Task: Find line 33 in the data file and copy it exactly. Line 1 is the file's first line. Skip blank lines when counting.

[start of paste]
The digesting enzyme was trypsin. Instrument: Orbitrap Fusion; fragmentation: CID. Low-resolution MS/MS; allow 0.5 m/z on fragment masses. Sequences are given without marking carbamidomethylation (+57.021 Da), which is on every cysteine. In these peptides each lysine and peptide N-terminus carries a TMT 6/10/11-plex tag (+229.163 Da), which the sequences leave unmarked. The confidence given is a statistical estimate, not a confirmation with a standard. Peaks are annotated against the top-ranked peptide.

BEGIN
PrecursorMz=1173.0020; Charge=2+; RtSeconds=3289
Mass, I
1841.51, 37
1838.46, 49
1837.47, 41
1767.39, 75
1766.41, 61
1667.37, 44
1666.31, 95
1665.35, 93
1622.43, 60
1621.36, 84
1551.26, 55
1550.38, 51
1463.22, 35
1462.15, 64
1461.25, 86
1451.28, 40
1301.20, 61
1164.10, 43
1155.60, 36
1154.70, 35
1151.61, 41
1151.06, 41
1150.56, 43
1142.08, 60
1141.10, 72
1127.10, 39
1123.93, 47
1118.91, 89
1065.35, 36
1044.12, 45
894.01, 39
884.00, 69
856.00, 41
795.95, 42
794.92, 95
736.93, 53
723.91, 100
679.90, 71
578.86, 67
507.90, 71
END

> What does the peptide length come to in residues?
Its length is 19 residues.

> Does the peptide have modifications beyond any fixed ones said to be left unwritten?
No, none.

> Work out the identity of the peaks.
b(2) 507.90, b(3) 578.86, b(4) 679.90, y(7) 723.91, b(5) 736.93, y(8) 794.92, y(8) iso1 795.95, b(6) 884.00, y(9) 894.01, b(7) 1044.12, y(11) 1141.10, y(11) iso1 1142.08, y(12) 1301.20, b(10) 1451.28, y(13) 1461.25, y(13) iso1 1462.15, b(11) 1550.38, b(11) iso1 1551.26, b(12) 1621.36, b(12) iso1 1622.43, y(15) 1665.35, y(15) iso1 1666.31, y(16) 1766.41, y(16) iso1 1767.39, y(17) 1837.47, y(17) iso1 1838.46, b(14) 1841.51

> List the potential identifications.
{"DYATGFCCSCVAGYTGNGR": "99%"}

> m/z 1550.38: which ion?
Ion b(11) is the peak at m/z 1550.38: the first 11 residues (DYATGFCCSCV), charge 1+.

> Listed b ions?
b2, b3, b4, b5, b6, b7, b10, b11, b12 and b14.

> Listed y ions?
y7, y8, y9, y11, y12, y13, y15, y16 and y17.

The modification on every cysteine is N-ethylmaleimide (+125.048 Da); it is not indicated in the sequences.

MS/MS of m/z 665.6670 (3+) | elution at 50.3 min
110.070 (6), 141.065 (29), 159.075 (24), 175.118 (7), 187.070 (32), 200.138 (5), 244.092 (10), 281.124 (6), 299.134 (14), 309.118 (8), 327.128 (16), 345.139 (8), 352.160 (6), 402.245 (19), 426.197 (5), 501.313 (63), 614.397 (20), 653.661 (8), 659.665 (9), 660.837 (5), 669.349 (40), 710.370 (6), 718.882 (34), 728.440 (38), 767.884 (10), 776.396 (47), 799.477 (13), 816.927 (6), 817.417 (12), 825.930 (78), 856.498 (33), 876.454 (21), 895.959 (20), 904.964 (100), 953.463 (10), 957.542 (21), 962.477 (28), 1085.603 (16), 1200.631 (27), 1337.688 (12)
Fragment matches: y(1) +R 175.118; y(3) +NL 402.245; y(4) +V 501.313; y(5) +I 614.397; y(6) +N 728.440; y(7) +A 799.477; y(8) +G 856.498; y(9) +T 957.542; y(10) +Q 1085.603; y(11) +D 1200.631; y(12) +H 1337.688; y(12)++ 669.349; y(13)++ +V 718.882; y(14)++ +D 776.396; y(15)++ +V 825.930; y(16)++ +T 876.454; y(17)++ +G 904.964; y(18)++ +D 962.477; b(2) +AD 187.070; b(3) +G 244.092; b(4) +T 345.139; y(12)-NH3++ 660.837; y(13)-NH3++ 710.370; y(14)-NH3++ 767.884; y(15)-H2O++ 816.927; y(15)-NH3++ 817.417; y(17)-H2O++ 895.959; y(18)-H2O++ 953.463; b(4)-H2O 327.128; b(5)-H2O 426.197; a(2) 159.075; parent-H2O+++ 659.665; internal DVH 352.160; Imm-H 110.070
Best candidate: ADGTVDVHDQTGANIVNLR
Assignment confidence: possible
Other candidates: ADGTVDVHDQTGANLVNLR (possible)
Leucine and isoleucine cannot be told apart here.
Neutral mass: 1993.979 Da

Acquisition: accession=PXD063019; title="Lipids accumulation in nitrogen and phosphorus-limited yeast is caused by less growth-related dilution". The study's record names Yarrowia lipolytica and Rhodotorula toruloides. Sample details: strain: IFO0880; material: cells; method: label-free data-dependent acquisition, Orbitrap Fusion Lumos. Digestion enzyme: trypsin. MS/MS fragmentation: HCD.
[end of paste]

1065.35, 36